By Lulu Mussa Muhe
IN 2015, just under six million children under the age of five died across the globe. Of these, about 2.6 million died within the first month of being born. And more than 60 percent of these deaths took place in Africa and South Asia. Just over a third of these babies died as a result of complications because they were born premature.
Prematurity is the most common cause of neonatal deaths globally. Babies are considered premature if they are born before the mother reaches 37 weeks of pregnancy.
In developed countries, the main causes of preterm deaths are well known and studied. Some babies develop infections, others have breathing problems such as birth asphyxia or lung immaturity. They also have feeding problems or experience metabolic and electrolyte disturbances and congenital malformations.
But in low resource countries, the causes of preterm deaths are much less understood. Anecdotal evidence from experts and clinicians in neonatal intensive care units is that infections such as neonatal sepsis and asphyxia are common. But there is no data to back this up.
It is, therefore, critical to identify the most “treatable and preventable” causes of death in low-resource settings. These findings would help inform the tools and interventions that must be developed and included in national programmes to reduce neonatal mortality in the developing world.
Reducing the high rates of children under the age of five who die has been a global health priority since the early 1990s. At the time diarrhoea, pneumonia and malaria were the three leading killers of children under the age of five.
To tackle these, several interventions were rolled out and since deaths of children under five has more than halved. The interventions were simple: oral rehydration solutions and zinc for diarrhoea, a pneumococcal vaccine and antibiotics for pneumonia and antimalarial medicines and long-lasting insecticide treated nets for malaria.
But these reductions have meant that the proportion of deaths in the neonatal age group has increased. Just under half of all the under-five deaths are due to neonatal mortality.
The thinking behind these interventions is based on the principles of precision medicine where the right solution is delivered to the right population at the right time.
The same approach can be used to deal with neonatal mortality. And these interventions can then be deployed based on the number and type of preterm birth risk factors in particular women.
There are four groups of factors that increase the likelihood of a woman having a preterm baby:
l Age: women who fall pregnant under the age of 20 when their bodies are physiologically unable to handle a baby or over the age of 35 when their bodies’ fertility functions start to decline are at risk of having a preterm baby.
l Illness: women who develop diabetes during pregnancy or suffer from chronic illnesses such as hypertension, asthma or heart disease have a higher risk of delivering a preterm baby. In addition, women with tuberculosis, HIV/AIDS, persistent malaria, urinary tract infections and vaginal infections are also at risk.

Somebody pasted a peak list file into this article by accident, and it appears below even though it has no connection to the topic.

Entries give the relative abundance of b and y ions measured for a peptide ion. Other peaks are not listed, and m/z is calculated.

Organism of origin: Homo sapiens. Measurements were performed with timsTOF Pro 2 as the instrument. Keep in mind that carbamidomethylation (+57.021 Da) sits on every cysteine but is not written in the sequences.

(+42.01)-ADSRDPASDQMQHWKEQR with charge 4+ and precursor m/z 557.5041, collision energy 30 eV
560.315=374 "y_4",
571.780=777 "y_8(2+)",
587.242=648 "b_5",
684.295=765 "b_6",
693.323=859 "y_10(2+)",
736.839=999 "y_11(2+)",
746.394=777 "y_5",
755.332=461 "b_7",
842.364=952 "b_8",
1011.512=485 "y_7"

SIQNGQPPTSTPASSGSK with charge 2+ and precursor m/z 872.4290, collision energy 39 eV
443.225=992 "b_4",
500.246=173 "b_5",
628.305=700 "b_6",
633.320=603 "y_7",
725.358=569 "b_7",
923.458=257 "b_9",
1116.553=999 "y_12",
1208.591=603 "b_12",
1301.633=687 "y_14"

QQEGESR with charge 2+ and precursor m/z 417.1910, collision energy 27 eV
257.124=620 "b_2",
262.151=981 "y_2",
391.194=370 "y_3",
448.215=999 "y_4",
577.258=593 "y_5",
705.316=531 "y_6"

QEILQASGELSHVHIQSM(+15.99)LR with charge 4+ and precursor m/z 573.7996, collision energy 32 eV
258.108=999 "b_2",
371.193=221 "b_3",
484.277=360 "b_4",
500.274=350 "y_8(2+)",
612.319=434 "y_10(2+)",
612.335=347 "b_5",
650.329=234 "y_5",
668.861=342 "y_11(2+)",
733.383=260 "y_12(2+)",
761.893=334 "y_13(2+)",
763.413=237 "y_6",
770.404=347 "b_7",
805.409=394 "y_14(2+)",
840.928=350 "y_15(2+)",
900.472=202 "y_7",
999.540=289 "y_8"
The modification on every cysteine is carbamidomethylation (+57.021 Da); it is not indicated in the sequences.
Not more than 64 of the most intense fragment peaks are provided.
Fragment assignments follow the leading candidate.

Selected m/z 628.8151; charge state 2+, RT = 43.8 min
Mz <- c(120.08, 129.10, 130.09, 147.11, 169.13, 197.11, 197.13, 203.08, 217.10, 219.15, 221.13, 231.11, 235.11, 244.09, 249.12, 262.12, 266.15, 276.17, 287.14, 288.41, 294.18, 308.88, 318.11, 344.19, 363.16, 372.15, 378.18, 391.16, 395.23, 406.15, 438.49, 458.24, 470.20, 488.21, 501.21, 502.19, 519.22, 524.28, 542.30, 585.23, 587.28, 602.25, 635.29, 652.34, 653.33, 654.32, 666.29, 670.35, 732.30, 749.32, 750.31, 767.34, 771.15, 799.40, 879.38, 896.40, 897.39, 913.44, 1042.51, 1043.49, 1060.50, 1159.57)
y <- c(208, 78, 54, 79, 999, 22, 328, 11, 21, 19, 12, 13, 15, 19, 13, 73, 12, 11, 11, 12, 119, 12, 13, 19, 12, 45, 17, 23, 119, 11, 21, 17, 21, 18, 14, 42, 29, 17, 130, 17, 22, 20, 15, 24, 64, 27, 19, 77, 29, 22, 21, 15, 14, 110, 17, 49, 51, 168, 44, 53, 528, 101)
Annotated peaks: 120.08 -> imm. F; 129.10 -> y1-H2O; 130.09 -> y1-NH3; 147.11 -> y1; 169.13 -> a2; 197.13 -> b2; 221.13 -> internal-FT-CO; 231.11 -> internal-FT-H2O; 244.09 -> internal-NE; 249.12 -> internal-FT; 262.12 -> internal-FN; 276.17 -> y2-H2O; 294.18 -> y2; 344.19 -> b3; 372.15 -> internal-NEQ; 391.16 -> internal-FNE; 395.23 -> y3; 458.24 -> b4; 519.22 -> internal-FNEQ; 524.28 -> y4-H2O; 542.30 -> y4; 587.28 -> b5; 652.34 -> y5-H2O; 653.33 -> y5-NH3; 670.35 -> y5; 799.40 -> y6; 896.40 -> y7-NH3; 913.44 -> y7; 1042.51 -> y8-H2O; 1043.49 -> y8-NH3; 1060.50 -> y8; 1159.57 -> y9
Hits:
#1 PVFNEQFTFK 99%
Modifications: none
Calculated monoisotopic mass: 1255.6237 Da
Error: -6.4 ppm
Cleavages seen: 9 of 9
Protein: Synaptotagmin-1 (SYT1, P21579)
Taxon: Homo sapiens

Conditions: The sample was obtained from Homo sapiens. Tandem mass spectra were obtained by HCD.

l Bad habits: smoking and alcohol drinking also contribute.
l Socio-economic conditions: being single, having a low income and low levels of education also have an effect on a baby being born prematurely. This is mainly due to them having a lack of proper nutrition or being overworked.
For these risks to be dealt with, health authorities make the best use of existing tools. But in addition to this, they must remain receptive to new approaches.
There are several existing interventions that could reduce preterm deliveries and prevent poor pregnancy outcomes. Some are based on improving the access to preconception packages while others include enhanced care packages for women at higher risk of preterm birth.
Women with hypertensive disease, for example, could be identified and treated.
Similarly, teenage girls could be given family planning lessons and all women receive regular antenatal care during pregnancy.
Those with infections such as tuberculosis, HIV, syphilis, and urinary tract infections could be treated promptly.
But there are also new interventions that should be explored.
For a pregnant young woman working long hours in a remote agricultural area, the intervention package could include prepaid transport to a facility for delivery, decreased working hours as pregnancy progresses as well as nutritional supplements.
For an urban woman with a sedentary desk job in an area where there is a high prevalence of sexually transmitted infections, the intervention package might focus on treating the infection and recommendations for gentle exercise. But in this case transport would not be a priority.
Preterm mortality is a major contributor to overall child mortality.
The challenge is that there is a lack of research to define and prioritise the specific causes of mortality of preterm infants. There is also no research defining concrete interventions that can be scaled up.
The lens of precision thinking can help with this challenge as it can help develop a more focused and targeted intervention package that can be implemented. – The Conversation Africa
l Lulu Mussa Muhe is Professor of Paediatrics, Addis Ababa University